In fact, while hotel prices globally experienced five successive years of steady price rises after plummeting during the global financial crisis of 2008/09, Asian hotel prices not only fell for a second consecutive year in 2014 but are now only slightly higher than they were 10 years ago.
Standing at 104, Hotels.com's HPI for Asia has lost 27 points since its peak in 2007, signalling hotel prices in the region still have some way to climb back to those heady pre-GFC days.
Countries like Vietnam, Thailand, Malaysia and Indonesia saw the most marked price falls, while prices paid for hotel accommodation in cities like Hanoi, Phnom Penh, Chiang Mai, Ho Chi Minh and Bangkok made these among the best-value cities in the world for a night in a hotel.
Hotel prices were down 4 per cent in China while in Hong Kong hotel prices slipped around 2 per cent, partly due to the increased supply of hotel rooms.
Unforeseen tragedies, including the missing Malaysia Airlines flight MH370 and the loss of MH17, left their own mark. The twin air disasters had a significant impact on travel to Malaysia, resulting in Kuala Lumpur hotel prices decreasing by 11 per cent in 2014.
Meanwhile political tensions in some Asian countries also played a role in affecting hotel prices, as some travellers rethought their travel plans and avoided certain destinations.
One of the countries where this was most apparent was Thailand, where political instability had flow-on effects for local hotel operators. In an attempt to counter anaemic tourist demand, hoteliers applied heavy discounting to their room prices. In Bangkok alone, hotel prices fell around 9 per cent from their 2013 level.
Currency ructions too played a role. Some of the bigger currencies in Asia fell against the US dollar in 2014, cutting prices in local currency terms. A fall of approximately 20 per cent in the Yen-US dollar exchange rate over the course of 2014 helped encourage a surge in travellers to Japan.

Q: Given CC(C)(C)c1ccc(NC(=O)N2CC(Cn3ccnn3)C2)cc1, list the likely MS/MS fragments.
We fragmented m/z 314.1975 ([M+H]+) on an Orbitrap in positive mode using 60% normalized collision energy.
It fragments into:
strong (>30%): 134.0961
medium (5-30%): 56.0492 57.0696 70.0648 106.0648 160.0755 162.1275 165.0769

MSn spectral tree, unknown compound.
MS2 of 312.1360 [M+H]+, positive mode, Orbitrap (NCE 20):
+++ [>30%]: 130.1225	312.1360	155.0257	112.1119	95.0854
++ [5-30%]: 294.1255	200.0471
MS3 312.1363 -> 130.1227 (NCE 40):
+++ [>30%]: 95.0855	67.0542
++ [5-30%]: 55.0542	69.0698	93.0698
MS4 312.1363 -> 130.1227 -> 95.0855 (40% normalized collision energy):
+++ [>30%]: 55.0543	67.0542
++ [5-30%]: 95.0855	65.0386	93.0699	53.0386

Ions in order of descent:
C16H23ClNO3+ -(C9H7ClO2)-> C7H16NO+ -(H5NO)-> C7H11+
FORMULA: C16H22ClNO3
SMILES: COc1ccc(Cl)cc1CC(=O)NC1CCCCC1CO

With accommodation demand at an unprecedented high, Japanese hoteliers were able to increase their prices quite substantially, with Tokyo alone recording a 7 per cent increase in hotel prices in yen terms, offset by the overall lower cost of Japan for foreign travellers.
While a fall in hotel prices in Asia meant generally good news for travellers to this region in 2014, hoteliers in Asia can expect continued reasonable occupancy levels this year as travellers – both international and Asian – continue to seek out good quality at competitive rates, particularly at the high end.
While prices are always the bellwether of sometimes unpredictable supply-demand dynamics, the outlook for Asian hotel owners and operators is reasonably bright as they continue to benefit from the rising numbers of Asian travellers, in particular the Chinese, as Asian nations continue to benefit from rising prosperity.
Abhiram Chowdhry is Vice President Asia-Pacific at Hotels.com.
The Hotels.com Hotel Price Index (HPI) is based on bookings made on Hotels.com sites around the world and tracks the actual prices paid per hotel room (rather than advertised rates) for more than 169,000 properties. The figures referenced here are based on prices paid by US travellers in US dollars (USD) in 2014.